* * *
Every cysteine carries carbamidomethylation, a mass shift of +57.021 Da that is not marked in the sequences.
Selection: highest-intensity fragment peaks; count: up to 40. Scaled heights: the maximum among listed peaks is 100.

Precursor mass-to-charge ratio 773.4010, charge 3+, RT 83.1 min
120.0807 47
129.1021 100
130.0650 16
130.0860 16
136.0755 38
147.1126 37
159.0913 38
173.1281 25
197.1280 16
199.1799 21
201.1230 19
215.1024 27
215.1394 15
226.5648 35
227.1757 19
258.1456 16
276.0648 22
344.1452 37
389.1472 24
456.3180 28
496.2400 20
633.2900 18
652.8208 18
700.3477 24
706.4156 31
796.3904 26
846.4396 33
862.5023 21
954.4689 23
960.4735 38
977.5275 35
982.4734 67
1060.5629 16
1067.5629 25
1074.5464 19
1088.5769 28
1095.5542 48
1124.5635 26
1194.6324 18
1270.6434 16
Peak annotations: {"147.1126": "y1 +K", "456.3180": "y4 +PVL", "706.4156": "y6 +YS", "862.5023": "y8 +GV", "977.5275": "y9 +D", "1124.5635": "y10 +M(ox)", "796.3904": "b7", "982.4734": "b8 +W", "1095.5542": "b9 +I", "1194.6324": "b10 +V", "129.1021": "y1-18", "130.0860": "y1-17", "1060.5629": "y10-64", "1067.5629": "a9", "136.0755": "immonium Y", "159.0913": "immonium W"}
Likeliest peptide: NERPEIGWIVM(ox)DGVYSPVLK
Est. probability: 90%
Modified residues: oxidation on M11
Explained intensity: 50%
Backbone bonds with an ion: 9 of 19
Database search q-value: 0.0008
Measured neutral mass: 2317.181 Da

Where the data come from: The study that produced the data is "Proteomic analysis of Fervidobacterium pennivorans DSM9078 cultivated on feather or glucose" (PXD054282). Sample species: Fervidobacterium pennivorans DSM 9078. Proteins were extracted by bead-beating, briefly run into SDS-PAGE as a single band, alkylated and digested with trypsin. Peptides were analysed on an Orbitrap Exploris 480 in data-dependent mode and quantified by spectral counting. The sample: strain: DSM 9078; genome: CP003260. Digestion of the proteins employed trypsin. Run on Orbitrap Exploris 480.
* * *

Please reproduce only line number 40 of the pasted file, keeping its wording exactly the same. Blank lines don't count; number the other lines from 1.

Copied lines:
1095.5542 48